(8th Cir.1995). Place of habitual residence is determined more by
a state of being than by any specific period of time; technically,
habitual residence can be established after only one day as long
as there is some evidence that the child has become “settled” into
the location in question. See Lynda R. Herring, Taking Away the
Pawns: International Parental Abduction & The Hague Convention, 20
N.C.J. Int’l L. & Comm.Reg. 137, WL * *19-20 (Fall, 1994).

Here, although Demelza spent only one summer in England, the
record reflects that she was well accustomed to her surroundings.
Petitioner’s parents attest to the fact that the child enjoyed
living in their home and visiting with her aunt and cousins. See
Declaration of Alice Brooke, dated December 14, 1990. Furthermore,
according to neighbors, Demelza was happy and well taken care of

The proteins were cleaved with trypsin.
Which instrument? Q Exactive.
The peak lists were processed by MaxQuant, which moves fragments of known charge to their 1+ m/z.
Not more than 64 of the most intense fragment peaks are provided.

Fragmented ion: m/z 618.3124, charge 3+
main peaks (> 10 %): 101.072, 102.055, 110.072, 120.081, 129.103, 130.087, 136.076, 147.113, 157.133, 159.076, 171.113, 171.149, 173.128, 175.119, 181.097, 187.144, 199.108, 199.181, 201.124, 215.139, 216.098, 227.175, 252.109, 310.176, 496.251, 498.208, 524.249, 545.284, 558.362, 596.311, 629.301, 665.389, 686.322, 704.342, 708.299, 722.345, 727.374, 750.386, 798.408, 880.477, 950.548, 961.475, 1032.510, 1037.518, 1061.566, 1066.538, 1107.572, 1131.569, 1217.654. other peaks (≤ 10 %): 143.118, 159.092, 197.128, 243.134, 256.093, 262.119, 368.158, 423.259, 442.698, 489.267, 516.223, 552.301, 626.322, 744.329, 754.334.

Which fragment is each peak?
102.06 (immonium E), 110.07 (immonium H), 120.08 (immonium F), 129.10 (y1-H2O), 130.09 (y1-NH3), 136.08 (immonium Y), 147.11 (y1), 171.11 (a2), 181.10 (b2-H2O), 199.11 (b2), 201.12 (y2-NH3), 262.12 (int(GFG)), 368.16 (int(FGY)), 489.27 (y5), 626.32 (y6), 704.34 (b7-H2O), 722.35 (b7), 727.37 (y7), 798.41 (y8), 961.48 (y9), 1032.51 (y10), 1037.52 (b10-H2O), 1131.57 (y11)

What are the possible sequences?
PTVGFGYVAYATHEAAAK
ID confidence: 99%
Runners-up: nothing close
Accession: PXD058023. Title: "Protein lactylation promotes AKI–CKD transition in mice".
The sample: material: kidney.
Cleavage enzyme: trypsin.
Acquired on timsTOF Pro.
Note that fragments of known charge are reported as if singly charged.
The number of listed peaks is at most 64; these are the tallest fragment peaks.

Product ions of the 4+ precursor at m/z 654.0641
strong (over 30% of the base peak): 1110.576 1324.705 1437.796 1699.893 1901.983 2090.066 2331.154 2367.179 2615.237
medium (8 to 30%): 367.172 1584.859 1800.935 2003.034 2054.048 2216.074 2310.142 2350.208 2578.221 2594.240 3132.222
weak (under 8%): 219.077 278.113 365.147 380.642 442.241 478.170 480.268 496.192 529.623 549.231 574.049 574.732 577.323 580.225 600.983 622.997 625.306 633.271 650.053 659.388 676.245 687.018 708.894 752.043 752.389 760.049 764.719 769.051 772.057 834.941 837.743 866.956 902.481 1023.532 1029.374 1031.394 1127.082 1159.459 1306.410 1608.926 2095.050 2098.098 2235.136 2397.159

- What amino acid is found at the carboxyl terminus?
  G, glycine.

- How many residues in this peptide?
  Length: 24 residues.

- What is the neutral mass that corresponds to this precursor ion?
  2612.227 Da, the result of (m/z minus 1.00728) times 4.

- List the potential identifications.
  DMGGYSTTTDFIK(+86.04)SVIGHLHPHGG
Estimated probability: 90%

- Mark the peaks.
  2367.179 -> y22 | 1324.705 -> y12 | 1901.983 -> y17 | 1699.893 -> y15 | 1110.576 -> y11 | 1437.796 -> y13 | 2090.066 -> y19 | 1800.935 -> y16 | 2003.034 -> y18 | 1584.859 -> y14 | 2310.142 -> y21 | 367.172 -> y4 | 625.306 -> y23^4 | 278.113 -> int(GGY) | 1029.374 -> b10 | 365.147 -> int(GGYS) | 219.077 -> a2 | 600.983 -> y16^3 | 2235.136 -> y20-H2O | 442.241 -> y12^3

during her stay, and she even stood in the town square with a flag
in hand and recited the British Pledge of Allegiance. See Petition
of Neighbors, dated December 14, 1990. This evidence is sufficient
for the Court to conclude that England was Demelza’s habitual
residence in July of 1990. FN2

2. Custody Rights

In order to determine whether Petitioner possessed lawful custody
rights of Demelza at the time of Respondent’s retention of the
child in the United States, the Court looks to the law of the
child’s place of habitual residence. Friedrich, 983 F.2d at 1402.
Pursuant to the Convention, there are three possible sources of
custody rights under the law of the child’s habitual residence:
judicial or administrative decisions; legally binding agreements
between the parties; and operation of the law of the State. See
Herring, supra, at WL *25. Although the 1989 Stipulation and Order
regarding custody of Demelza was made by a California court rather
than a British court, the explanatory report accompanying the
Convention provides that a judicial decision regarding custody may
originate in a country other than the place of habitual residence.
Id. (citing Explanatory Report by Elisa Paeerez-Vera).